The curator stands next to a tall glass case filled with a dark liquid and pauses a moment, before flipping a switch to illuminate the creature inside it.
The visitors recoil in shock at its bare flesh, piercing eyes and white teeth.
“I present to you our predecessor: homo sapiens.”
Daniel doesn’t visit museums much these days.
It’s Eric’s first time on two wheels. Mary watches him through the kitchen window as he pedals faster and faster, becoming a blur.
The walls start to close in again and she reaches into a drawer for her little bottle of pills. One day, she hopes, she won’t need them.
Daniel has always loved the stabilising influence of words.
The search party had given up hope of finding any survivors of the crash. The island reeked of death and the heat was intolerable.
The only survivor had been following them for days, hunger gnawing at his belly. He attacked them that night.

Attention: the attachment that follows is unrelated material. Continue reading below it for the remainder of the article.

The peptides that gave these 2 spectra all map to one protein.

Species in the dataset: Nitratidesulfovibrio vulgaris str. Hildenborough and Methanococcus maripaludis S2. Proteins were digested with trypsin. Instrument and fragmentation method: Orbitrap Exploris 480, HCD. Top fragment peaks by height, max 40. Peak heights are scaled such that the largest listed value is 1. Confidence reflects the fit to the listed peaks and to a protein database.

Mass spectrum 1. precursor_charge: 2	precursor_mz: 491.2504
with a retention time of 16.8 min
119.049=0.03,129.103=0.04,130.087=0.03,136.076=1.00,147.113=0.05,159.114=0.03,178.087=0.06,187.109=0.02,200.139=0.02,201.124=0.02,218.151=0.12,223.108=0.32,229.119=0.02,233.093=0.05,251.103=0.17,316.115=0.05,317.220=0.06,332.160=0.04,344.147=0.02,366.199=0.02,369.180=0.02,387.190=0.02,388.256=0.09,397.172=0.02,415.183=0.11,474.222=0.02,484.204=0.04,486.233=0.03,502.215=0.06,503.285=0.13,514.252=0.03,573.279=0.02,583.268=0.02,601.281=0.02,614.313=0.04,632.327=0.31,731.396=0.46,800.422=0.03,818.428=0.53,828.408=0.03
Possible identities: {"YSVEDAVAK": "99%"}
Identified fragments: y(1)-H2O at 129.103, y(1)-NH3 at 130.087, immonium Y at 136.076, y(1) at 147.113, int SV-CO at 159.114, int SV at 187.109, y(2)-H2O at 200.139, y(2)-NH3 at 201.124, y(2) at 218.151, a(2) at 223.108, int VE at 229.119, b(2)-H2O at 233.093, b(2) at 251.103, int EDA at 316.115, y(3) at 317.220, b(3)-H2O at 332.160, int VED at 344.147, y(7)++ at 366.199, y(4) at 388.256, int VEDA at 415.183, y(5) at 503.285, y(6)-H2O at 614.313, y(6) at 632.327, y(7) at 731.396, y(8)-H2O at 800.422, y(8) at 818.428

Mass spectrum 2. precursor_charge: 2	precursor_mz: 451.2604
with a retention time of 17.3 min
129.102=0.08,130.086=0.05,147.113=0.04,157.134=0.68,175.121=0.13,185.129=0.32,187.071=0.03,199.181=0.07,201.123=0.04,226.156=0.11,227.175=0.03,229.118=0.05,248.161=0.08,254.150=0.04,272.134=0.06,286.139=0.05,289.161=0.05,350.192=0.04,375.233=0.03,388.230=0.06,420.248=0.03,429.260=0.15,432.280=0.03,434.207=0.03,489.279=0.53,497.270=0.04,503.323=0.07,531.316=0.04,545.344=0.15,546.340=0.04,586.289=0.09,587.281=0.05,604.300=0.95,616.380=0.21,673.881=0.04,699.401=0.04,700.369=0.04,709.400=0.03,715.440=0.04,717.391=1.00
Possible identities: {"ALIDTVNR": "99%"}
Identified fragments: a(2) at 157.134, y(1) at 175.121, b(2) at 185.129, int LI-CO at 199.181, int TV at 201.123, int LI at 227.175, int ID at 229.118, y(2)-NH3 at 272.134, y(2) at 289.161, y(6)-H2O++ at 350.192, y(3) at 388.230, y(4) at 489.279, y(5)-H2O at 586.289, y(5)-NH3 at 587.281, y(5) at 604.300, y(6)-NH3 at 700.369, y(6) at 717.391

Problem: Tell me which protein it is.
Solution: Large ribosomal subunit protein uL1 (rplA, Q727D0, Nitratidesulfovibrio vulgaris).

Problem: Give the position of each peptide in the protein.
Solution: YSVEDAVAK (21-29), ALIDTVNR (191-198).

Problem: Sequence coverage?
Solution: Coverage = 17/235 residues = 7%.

Three weeks later, another search party arrived.
When not writing short fiction, Daniel teaches English in Poland.
See more at facebook.com/ponglish1.
As the sun sets, a teenage boy gathers coal from the side of a railway track. He’d climbed onto one of the trucks of a slow-moving freight train and opened its side door, spilling its precious payload.
He might get caught, but he doesn’t care; he will be warm tonight.
Coal theft is not uncommon among the poor areas of Poland’s Upper Silesia region, where Daniel teaches English as a foreign language.
“If that boy ever bothers you again,” says my Uncle Tommy, “punch him.”
He shows me his prize-winning right hook, but I can’t take my eyes off his nose, spread across his face like a pancake.
“How many fights did you win?” I ask.
He laughs and ruffles my hair.
Daniel teaches English in Poland, among other things.